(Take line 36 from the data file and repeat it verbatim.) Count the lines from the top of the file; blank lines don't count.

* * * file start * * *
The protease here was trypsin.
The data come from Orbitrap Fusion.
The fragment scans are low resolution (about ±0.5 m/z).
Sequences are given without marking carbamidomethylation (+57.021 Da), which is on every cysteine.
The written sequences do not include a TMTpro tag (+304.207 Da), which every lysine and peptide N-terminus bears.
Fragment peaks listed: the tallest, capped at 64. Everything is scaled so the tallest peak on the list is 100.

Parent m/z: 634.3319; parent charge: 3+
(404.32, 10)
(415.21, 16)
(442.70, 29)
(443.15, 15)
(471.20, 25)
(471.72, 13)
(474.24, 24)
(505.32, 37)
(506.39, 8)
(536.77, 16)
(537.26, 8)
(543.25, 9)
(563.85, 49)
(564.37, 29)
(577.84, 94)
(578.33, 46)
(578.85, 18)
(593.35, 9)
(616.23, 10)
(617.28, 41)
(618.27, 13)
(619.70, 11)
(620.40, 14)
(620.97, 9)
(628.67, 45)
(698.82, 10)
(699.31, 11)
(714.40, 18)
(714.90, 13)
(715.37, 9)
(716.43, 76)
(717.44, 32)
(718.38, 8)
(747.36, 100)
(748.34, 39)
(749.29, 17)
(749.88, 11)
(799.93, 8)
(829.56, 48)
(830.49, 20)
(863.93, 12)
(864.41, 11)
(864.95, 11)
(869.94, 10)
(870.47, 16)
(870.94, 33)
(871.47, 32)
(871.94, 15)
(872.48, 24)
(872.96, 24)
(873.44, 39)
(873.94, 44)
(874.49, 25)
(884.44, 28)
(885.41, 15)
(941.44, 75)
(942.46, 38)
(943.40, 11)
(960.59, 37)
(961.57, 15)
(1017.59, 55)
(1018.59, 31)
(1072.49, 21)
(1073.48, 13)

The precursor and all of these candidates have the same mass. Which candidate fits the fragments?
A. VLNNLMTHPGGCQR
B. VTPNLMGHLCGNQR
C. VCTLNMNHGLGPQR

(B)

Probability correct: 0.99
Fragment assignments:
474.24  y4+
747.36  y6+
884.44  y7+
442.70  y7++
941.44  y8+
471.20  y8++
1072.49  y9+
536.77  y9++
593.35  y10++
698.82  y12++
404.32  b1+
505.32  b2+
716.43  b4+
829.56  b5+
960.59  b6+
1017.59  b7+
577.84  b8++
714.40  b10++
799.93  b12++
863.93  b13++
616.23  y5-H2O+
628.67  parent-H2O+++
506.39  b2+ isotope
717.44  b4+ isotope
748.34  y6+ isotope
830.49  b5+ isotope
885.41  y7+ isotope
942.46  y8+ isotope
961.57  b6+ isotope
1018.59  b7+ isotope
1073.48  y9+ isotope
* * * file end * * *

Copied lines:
(714.90, 13)